Theses Doctoral

Gluten-induced reprogramming of intraepithelial T cells to induce cytotoxicity in celiac disease

Kornberg, Adam Elliott

Celiac disease (CD) is a highly prevalent autoimmune disease in which intestinal inflammation is induced by dietary gluten. The means through which gluten-specific CD4+ T cell activation culminates in intraepithelial T cell (T-IEL) mediated intestinal damage remain unclear. Here, we performed multiplexed-single cell analysis of intestinal and gluten-induced peripheral blood T cells from patients with different celiac disease states and controls. Untreated, active CD (ACD) and potential CD (PCD) were associated with an enrichment of activated intestinal T cell populations including CD4+ follicular T-helper (TFH) cells, regulatory T cells (Tregs), and Natural CD8+ αβ and γδ T-IELs.

Natural CD8+ αβ and γδ T-IELs expressing activating Natural Killer Cell Receptors (NKRs) exhibited a distinct TCR repertoire in CD and persisted in patients on a gluten-free diet (GFD) without intestinal inflammation. Our data further show that NKR-expressing cytotoxic cells, which appear to mediate intestinal damage in CD, arise from a distinct NKR-expressing memory population of T-IELs. Following gluten ingestion, both αβ and γδ T cell clones from this memory population of T-IELs circulated systemically with gluten-specific CD4+ T cells and assumed a cytotoxic and activating NKR-expressing phenotype. In patient-derived organoid (PDO) model of CD, gluten exposure induced the presence of this cytotoxic, NKR-expressing population exclusively in PDOs generated from CD patients.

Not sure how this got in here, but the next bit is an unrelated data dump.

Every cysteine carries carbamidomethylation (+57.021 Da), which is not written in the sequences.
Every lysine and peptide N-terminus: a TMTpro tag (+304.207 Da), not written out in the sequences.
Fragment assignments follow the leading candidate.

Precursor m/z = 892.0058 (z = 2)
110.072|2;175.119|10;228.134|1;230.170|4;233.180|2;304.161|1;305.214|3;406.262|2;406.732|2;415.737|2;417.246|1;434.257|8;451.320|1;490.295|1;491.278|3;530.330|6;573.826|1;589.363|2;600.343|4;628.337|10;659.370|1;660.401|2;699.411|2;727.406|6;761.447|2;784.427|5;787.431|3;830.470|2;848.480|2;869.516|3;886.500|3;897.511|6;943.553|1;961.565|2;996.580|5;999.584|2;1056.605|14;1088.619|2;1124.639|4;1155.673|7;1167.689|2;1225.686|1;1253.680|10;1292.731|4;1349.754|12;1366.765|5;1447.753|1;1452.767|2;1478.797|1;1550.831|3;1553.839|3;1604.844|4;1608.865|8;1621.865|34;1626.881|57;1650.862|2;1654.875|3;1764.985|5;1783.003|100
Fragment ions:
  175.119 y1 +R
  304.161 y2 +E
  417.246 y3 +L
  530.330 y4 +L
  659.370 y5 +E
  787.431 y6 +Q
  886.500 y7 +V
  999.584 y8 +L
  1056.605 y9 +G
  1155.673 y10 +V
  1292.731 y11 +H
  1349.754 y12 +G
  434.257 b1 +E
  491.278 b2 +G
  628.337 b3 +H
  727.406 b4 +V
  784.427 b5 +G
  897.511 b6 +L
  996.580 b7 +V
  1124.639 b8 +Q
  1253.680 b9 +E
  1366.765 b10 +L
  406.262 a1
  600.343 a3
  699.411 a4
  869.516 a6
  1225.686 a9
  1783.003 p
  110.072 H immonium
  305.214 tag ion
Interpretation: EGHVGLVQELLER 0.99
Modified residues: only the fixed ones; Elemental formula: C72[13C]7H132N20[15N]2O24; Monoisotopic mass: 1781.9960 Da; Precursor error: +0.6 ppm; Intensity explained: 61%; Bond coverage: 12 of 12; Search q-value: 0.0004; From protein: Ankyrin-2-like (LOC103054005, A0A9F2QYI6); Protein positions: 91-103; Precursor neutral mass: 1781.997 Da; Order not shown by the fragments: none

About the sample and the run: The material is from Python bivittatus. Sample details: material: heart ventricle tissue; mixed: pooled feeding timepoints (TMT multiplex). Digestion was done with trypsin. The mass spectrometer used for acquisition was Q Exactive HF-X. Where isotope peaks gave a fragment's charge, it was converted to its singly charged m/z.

The increased abundance of cytotoxic, NKR-expressing T-IELs following gluten exposure corresponded to histologic observations of altered organoid morphology including degenerated organoid structures and the presence of infiltrating immune cells co-localized with apoptotic epithelial cells. Collectively, these findings suggest that these cytotoxic, NKR-expressing T cells in CD are rapidly mobilized in parallel with gluten-specific CD4+ T cells following gluten ingestion to mediate the destruction of intestinal epithelial cells in CD.


This item is currently under embargo. It will be available starting 2028-06-21.

More About This Work

Academic Units
Microbiology, Immunology, and Infection
Thesis Advisors
Han, Arnold S.
Ph.D., Columbia University
Published Here
June 28, 2023